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The $349 billion federal Paycheck Protection Program opens Friday. Here’s what you need to know.

Small businesses like restaurants, caterers and shops across the United States are reeling from losses suffered during the coronavirus pandemic, with millions of workers laid off, but some relief is on the way.

Congress just passed a $2 trillion coronavirus aid package to help. President Donald Trump signed it into law last Friday.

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Many of the provisions in the aid package are designed to help employers keep paying their workers — to keep employees on the job, whether they’re working or not, said Jennifer Berman, CEO of MZQ Consulting.

The $349 billion Paycheck Protection Program, which opens Friday, offers federally backed loans of up to $10 million to employers with fewer than 500 workers. Larger hotel and restaurant chains may still be eligible, as long as each location has fewer than 500 employees.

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The United States has more than 30 million small businesses, according to the U.S. Small Business Administration. The loan program is open to nonprofits, veterans organizations, sole proprietorships, the self-employed and independent contractors.

An employer must certify that the current economic uncertainty makes the loan necessary to support the ongoing operations of the business, Berman said.

The program provides funding for up to eight weeks of payroll, mortgage and rent payments as well as utilities to businesses that keep workers on during the crisis. It also can apply to companies that rehire recently laid-off workers, Berman said. Companies can borrow up to 2.5 times their monthly payroll.

“It’s a good short-term liquidity solution, but it may not be sufficient for the duration of the shutdown we’re facing,” said Carolyn Z. Alford, a partner and head of the financial services industry at King & Spalding law firm in Atlanta. Still, “this is a really attractive program, the best that we’ve seen that’s targeted to small business. It’s straightforward on its terms and should be able to be executed quickly.”

Paperwork for the loans is available on the website for the Small Business Administration. Businesses can go to a participating SBA lender, bank or credit union, apply for a loan, and be approved as soon as the same day.

“If you have a relationship with a bank or an SBIC lender, that would be helpful,” Alford said. “If you can go to people who’ve already vetted you, it’s quicker.”

The loans will become available starting Friday and be offered through June 30. Corporations and sole proprietors can apply beginning Friday. Independent contractors can apply starting April 10.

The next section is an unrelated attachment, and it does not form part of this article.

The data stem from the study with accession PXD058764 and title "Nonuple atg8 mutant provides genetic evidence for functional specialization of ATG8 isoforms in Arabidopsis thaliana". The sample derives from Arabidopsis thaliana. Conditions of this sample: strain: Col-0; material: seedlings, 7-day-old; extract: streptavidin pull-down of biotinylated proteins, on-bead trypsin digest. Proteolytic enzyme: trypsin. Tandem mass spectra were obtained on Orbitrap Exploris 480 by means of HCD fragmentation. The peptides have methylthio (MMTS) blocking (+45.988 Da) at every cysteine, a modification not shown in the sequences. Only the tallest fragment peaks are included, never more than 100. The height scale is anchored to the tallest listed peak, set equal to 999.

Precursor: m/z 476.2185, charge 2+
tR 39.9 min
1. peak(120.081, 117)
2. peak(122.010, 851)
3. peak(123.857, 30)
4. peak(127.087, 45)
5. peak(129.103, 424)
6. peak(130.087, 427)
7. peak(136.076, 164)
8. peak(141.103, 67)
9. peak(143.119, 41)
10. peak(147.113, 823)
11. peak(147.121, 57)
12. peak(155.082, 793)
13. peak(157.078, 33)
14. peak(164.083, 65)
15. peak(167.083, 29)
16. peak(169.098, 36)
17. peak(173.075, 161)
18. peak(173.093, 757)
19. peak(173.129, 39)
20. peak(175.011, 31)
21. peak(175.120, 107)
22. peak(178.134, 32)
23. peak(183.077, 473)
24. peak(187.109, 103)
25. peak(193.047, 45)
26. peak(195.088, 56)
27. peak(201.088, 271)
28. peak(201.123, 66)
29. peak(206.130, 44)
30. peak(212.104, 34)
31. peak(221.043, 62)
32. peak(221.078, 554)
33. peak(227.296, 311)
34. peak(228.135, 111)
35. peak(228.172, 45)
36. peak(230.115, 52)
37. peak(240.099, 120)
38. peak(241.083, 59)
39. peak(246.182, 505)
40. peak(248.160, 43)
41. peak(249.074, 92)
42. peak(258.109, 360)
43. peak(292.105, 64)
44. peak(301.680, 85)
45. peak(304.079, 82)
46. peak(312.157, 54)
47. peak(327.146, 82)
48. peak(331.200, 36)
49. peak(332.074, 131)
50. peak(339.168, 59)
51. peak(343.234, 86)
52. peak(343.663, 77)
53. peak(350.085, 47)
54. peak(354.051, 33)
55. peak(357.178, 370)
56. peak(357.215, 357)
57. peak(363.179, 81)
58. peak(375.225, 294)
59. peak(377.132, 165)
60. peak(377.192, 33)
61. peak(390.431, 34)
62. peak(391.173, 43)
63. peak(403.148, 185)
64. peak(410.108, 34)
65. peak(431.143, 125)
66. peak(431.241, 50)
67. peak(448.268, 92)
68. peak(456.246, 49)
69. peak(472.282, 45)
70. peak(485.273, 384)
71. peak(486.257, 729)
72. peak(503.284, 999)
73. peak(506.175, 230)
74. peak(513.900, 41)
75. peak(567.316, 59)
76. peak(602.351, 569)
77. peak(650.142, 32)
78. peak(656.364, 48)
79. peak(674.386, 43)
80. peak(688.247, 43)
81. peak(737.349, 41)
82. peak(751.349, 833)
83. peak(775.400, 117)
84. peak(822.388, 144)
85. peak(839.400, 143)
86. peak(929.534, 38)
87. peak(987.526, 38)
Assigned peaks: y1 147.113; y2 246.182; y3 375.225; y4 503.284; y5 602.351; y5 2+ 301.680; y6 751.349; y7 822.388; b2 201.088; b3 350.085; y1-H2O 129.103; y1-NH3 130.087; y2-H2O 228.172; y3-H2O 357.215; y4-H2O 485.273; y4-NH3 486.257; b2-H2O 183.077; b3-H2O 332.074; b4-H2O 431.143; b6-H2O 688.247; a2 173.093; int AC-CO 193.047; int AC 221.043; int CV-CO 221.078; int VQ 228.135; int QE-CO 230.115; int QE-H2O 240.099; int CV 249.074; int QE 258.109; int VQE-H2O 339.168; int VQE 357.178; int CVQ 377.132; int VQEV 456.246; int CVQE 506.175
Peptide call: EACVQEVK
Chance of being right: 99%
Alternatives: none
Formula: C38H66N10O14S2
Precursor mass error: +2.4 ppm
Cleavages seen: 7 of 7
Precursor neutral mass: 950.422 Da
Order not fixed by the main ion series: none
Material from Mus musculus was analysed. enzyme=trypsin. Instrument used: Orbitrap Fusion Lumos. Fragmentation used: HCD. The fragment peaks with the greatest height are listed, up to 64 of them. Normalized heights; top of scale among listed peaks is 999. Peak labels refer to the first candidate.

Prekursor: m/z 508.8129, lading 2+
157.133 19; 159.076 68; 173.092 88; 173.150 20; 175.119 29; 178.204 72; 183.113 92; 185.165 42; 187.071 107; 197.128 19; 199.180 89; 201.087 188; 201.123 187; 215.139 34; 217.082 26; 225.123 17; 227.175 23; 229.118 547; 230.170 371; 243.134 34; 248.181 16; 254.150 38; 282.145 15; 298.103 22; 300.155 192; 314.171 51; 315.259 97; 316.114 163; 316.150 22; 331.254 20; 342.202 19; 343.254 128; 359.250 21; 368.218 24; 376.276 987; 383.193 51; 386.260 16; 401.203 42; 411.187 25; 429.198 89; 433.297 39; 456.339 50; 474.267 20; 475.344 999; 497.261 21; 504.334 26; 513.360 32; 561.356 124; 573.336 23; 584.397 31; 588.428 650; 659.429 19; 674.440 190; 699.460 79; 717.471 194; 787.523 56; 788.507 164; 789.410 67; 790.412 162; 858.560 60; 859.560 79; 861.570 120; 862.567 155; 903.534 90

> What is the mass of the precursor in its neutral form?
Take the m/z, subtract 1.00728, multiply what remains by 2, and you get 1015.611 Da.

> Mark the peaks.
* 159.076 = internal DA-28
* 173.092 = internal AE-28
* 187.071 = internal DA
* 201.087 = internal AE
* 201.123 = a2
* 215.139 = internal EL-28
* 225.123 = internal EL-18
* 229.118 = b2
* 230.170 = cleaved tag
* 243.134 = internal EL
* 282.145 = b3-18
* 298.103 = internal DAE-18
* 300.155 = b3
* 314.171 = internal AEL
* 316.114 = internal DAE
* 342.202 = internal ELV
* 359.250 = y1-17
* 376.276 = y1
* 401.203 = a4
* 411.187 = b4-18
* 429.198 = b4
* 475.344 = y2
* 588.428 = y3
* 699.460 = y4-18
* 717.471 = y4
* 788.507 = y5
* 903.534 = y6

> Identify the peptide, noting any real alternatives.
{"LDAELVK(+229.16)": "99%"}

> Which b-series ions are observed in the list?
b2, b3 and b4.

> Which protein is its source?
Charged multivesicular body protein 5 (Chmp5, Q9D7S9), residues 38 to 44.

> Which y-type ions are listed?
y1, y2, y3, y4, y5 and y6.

“We’re expecting a tremendous volume of applications,” said Chris Earle, an administrative vice president and SBA sales manager for M&T Bank. He said the bank is moving resources from other departments to help.

Applications can’t be submitted until lenders receive final processing guidance from the SBA, which is expected by Friday, Earle said.

Businesses must submit the last four IRS quarterly payroll tax reports, the last 12 months of payroll reports and documentation of health insurance premiums and retirement plan funding paid by the company, Earle said.

And they must agree to continue to employ those people, Alford said.

Even so, the application process has been streamlined compared with a typical SBA loan to make it easier to apply, with no collateral, personal guarantees or fees required of the borrower, said Scott Foley, chair of Baltimore-based Shapiro Sher’s banking and financial services group.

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Lenders, too, are being offered special incentives to take on the business, he said. For instance, if approved loans need to be modified, lenders would not need to classify them as troubled debt.

All loan payments will be deferred for six months. But the SBA will forgive loans if all employees are kept on the payroll for eight weeks and the money is used to pay wages, rent, mortgage interest or utilities. That’s a unique aspect of a program of its size, Alford said.

At least 75% of the forgiven amount must have been used for payroll.

“It’s going to keep the employees and employers connected, so when we get the pandemic under control, the economic impact will be lessened,” Foley said.

Minority and women-owned businesses may be eligible for special consideration, Berman said.

“It’s going to help the employers take care of their employees,” Berman said. But, she warned, “the funding could go quickly, so people should be prepared.”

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